“She has a way of building positive relationships with students and therefore, our students look up to her and respect her opinions concerning the Army,” Spearman said.
Shortly after 1 a.m. PKT on May 2nd, 2011, Operation Neptune Spear was a go and the founder of al-Qaeda and mastermind behind the September 11th attacks, Osama bin Laden, was killed by SEAL Team Six in a CIA-led and 160th Special Operations Airborne Regiment-assisted mission.
President Obama announced the success to the world at 11:35 p.m. EST on Sunday, May 1st. The world cheered and the expression “tears of joy” doesn’t even come close to conveying the magnitude of emotions felt by the entire military community. To post-9/11 troops, this was our equivalent of V-J Day.
(Photo by Lt. Victor Jorgensen)
I was still in the Army at this point and this is my story.
It was 10:35 p.m. CST when we got the news at Fort Campbell, Kentucky. My unit had just returned from Afghanistan two months prior and I was still living off-post in an apartment I shared with my ex-wife. I get a text from my NCO that read, simply, “turn on the news.”
Out of context, you always assume the worst. I was wrong. I caught the last part of President Obama’s speech but the ticker that ran across the bottom of the screen read, “Osama bin Laden Killed” and I couldn’t focus on anything else.
My phone started blowing up saying everyone was basically throwing a party — despite the fact that it was a Sunday night before a 12-mile ruck march. Not a single soldier in that barracks was sober that night. Music was blasting, horns were being honked, everyone was screaming, and the MPs joined in instead of crashing the party.
A few hours later, at PT, the formation reeked of alcohol. Our normally salty first sergeant didn’t complain and broke the news to us (as if any of us hadn’t yet heard) with a big ol’ grin. He was one of the first conventional soldiers to step foot in Afghanistan back in 2001. Almost ten years later and he’s barely standing on his feet. Ruck march was cancelled and we were released until work call at 0900.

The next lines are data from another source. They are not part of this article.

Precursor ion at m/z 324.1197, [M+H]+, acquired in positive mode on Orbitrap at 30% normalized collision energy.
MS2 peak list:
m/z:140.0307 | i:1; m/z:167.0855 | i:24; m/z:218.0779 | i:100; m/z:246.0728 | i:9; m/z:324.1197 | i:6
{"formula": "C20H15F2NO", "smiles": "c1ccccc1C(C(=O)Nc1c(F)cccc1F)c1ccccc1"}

At the motor pool, no one was actually servicing their vehicles. This was the one day the E-4 Mafia got its way. Everyone just kicked the tires and checked off that it was good to go. No one cared enough to work… except the motor sergeant who, understandably, lost his sh*t (but took it in stride).
(Weapons of Meme Destruction)
No one was training back in the company area. We just shared war stories to the new guys that didn’t deploy with us, stories we hadn’t heard on deployment, and stories we’ve all heard a million times.
Keeping in line with how we spent our day, joyfully sharing stories with one another, let us know in the comment section about what you were doing on May 2nd, 2011.
The days after the September 11th attacks were very different from the United States’ “business as usual” of post-Cold War days gone by. As the days stretched into weeks, the culture of the U.S. changed a little bit, and you could see it everywhere, from entertainment media to individuals across the country. The mood suddenly shifted.
For retired four-star general Wesley Clark, the mood shift was an entirely different level when he met old friends at the Pentagon.
Clark was a Presidential candidate in 2004.
In a 2007 interview, Clark tells Democracy Now that life at the Pentagon was markedly different from the military world he knew after 34 years in the Army. The former NATO Supreme Allied Commander got a little insight from his old friends about how the United States was preparing to respond to the terrorist attacks on 9/11.
Some ten days after the attacks, Clark says he was in the Pentagon visiting friends at the Joint Chiefs of Staff when he was called into a former colleague’s office. Without divulging which colleague, Clark tells Democracy Now that the general told him they were preparing for a war with Iraq. This was just ten days after Sept. 11, 2001. Clark confirmed that there was no connection between Iraq and al-Qaeda, but the general was firm on the decision to invade.
“I guess if the only tool you have is a hammer, every problem has to look like a nail,” Clark remembered the general saying.
Clark returned to the Pentagon a few weeks later. By this time, the United States was conducting bombing operations in Afghanistan. He poked his head into the same four-star colleague’s office and asked if the war was still on – it was. Not only was the war with Iraq still going on as planned, but the plan had since been expanded to also include other countries that were traditionally hostile to the efforts of the United States.